Sweet bell Peppers just make me so happy! They are crisp, juicy and say summer raw and winter cooked. They truly are a year round veggie.
Capsicum is the name of the genus of the flowering plants and their fruit that we know and eat as “bell peppers” or just “peppers”. Their name comes from the Greek word “kapto” which means “to bite” or “to swallow”. There are different types of peppers, and we used them as food vegetables, spices, and in medicine. Depending on the place where they are grown and on the type they have different names. Variants of capsicum that are “spicy” commonly called chili peppers, or simply “chilies” while those mild or sweet are called red pepper, green pepper, bell pepper, or even just capsicum (in New Zealand, Australia, and India).
Although capsicum has no connection with the black pepper, (Piper nigrum), name pepper for capsicum come from the similarity in taste between the two plants. Chilli -now known as “chile”, on the other hand, originates from the Nahuatl (the language spoken by Aztecs) word “chilli” or “xilli”, which was a name of the older variant of capsicum which was grown by Aztecs some 5000 years ago.
Today I’m going to tell you why the “Sweet Bell Pepper” is such a great choice for your health!
Livestrong.com couldn’t have laid it out any better. Here is why they say we should consume this versatile vegetable:
Bell peppers provide more than just color and crunch to dishes. These vibrant vegetables are a source of valuable nutrients, fiber and antioxidants. Available year-round, bell peppers are at their peak in August and September. Bell peppers come in green, as well as ripened versions that turn red, yellow, orange and purplish brown. Including these vegetables in your diet enhances your health.
Here are just a few of the many benefits:
Green bell peppers provide 551 international units, or IU, of vitamin A per 149 g, or approximately 1 cup chopped. Red bell peppers are higher in this vitamin, essential to healthy eyesight, with 4,666 international units — almost a day’s worth, based on a 2,000-calorie diet. A cup of chopped peppers of any color provides more than 100 percent of the daily value of the antioxidant vitamin C, which supports tissue health and immunity. Peppers also provide folate, which supports the functioning of red blood cells and is especially important for pregnant women because it helps prevent certain types of birth defects in unborn children. Folate might also help prevent colorectal cancer, but studies are inconclusive. Bell peppers are also a source of vitamin K, essential to the clotting function of blood.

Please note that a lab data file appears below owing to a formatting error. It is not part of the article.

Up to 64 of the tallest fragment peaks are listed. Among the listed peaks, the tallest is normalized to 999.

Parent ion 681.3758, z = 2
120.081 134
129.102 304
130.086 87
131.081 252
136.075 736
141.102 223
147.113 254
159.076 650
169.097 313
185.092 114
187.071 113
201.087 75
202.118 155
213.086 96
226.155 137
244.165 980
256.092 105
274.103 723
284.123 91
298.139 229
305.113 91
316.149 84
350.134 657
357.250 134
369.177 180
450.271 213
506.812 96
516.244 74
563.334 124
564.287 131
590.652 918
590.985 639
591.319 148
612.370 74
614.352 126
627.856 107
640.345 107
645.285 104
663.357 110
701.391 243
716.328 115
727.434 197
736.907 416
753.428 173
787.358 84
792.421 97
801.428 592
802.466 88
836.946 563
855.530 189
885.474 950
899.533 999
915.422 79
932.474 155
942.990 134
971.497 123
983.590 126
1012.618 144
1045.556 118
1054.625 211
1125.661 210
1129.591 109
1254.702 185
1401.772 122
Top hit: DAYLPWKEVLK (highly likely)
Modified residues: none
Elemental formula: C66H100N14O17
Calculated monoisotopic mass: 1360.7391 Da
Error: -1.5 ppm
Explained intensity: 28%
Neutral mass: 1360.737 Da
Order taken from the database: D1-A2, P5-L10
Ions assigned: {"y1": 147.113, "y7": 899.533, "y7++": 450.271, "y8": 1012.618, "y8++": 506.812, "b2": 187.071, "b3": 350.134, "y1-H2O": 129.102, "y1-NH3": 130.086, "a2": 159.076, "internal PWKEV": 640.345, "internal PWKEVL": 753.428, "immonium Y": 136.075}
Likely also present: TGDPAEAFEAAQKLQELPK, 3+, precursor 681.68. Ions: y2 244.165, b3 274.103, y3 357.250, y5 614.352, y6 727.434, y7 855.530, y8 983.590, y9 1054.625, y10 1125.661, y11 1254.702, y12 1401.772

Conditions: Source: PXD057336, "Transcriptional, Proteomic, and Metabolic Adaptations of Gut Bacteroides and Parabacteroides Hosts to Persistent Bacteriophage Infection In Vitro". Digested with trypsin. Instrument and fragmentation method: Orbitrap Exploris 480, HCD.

A specific type of antioxidant, known as lycopene, gives red bell peppers their color. It is a carotenoid that helps fight free radicals you acquire from natural exposure to environmental toxins. Lycopene might also help prevent certain types of cancer, especially prostate cancer in men. Yellow and orange peppers are also rich in carotenoids, which might protect your heart from cardiovascular disease.
All colors of bell pepper are high sources of potassium. This mineral helps keep your fluids and minerals balanced in your body, enhancing muscle function and regulating blood pressure. One cup of green pepper contains 261 mg of potassium, while red and yellow varieties offer more than 300 mg per cup. Bell peppers provide 3 g of fiber per cup, which can help regulate digestion and cholesterol levels.
One cup of chopped pepper contains between 30 and 40 calories. Peppers offer a sweet flavor and satisfying crunch, which makes them a good substitute for high-calorie chips in dips such as hummus or salsa. Sauteed peppers make a healthy accompaniment to chicken fajitas and steak. Add peppers to salads or casseroles to boost serving sizes without adding notable calories.
This wonderful nightshade vegetable is easy to find, keeps well in the fridge or on the counter and can go with countess dishes or be eaten by itself. In a nutshell, you can make it what you want it to be- for me that is a sold!!
Happy Healthy Eating! Dana